Selected for the Diplomats and Diplomacy Series of the Association for Diplomatic Studies and Training (ADST) and DACOR, an organization of foreign affairs professionals.
For more than sixty years, George F. Kennan’s American Diplomacy has been a standard work on American foreign policy. Drawing on his considerable diplomatic experience and expertise, Kennan offers an overview and critique of the foreign policy of an emerging great power whose claims to rightness often spill over into self-righteousness, whose ambitions conflict with power realities, whose judgmentalism precludes the interests of other states, and whose domestic politics frequently prevent prudent policies and result in overstretch. Keenly aware of the dangers of military intervention and the negative effects of domestic politics on foreign policy, Kennan identifies troubling inconsistencies in the areas between actions and ideals—even when the strategies in question turned out to be decided successes.

In this expanded sixtieth-anniversary edition, a substantial new introduction by John J. Mearsheimer, one of America’s leading political realists, provides new understandings of Kennan’s work and explores its continued resonance. As America grapples with its new role as one power among many—rather than as the “indispensable nation” that sees “further into the future”—Kennan’s perceptive analysis of the past is all the more relevant. Today, as then, the pressing issue of how to wield power with prudence and responsibility remains, and Kennan’s cautions about the cost of hubris are still timely. Refreshingly candid, American Diplomacy cuts to the heart of policy issues that continue to be hotly debated today.

“These celebrated lectures, delivered at the University of Chicago in 1950, were for many years the most widely read account of American diplomacy in the first half of the twentieth century.”—Foreign Affairs, Significant Books of the Last 75 Years
Winner of the Pulitzer Prize

Winner of the National Book Critics Circle Award

Selected by The New York Times Book Review as a Notable Book of the Year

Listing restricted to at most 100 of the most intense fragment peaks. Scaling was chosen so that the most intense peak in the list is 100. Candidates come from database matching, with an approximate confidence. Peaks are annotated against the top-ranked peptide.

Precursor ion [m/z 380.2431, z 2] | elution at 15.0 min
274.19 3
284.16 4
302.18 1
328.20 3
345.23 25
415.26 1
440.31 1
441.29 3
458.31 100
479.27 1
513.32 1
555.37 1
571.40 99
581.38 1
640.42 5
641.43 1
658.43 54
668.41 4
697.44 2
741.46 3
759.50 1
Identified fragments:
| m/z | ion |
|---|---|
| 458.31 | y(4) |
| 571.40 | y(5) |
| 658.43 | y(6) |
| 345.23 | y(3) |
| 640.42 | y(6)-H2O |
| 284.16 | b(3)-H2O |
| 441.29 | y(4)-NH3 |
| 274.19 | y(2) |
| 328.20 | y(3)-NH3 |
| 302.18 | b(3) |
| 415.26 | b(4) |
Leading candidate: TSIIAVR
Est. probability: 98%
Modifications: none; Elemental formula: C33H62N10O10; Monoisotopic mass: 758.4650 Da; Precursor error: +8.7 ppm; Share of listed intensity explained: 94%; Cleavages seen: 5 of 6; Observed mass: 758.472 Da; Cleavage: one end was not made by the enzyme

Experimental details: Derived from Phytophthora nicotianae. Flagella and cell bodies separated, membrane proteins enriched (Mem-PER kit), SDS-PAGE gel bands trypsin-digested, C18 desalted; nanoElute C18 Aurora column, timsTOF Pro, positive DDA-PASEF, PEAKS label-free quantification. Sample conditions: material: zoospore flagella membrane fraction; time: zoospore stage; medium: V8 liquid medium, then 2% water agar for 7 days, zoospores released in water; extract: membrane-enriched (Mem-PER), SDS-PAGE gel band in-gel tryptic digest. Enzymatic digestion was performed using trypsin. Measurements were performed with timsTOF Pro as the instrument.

Drawing on extensive interviews with George Kennan and exclusive access to his archives, an eminent scholar of the Cold War delivers a revelatory biography of its troubled mastermind.

In the late 1940s, George Kennan wrote two documents, the "Long Telegram" and the "X Article," which set forward the strategy of containment that would define U.S. policy toward the Soviet Union for the next four decades. This achievement alone would qualify him as the most influential American diplomat of the Cold War era. But he was also an architect of the Marshall Plan, a prizewinning historian, and would become one of the most outspoken critics of American diplomacy, politics, and culture during the last half of the twentieth century. Now the full scope of Kennan's long life and vast influence is revealed by one of today's most important Cold War scholars.

Yale historian John Lewis Gaddis began this magisterial history almost thirty years ago, interviewing Kennan frequently and gaining complete access to his voluminous diaries and other personal papers. So frank and detailed were these materials that Kennan and Gaddis agreed that the book would not appear until after Kennan's death. It was well worth the wait: the journals give this book a breathtaking candor and intimacy that match its century-long sweep.

We see Kennan's insecurity as a Midwesterner among elites at Princeton, his budding dissatisfaction with authority and the status quo, his struggles with depression, his gift for satire, and his sharp insights on the policies and people he encountered. Kennan turned these sharp analytical gifts upon himself, even to the point of regularly recording dreams. The result is a remarkably revealing view of how this greatest of Cold War strategists came to doubt his strategy and always doubted himself.

This is a landmark work of history and biography that reveals the vast influence and rich inner landscape of a life that both mirrored and shaped the century it spanned.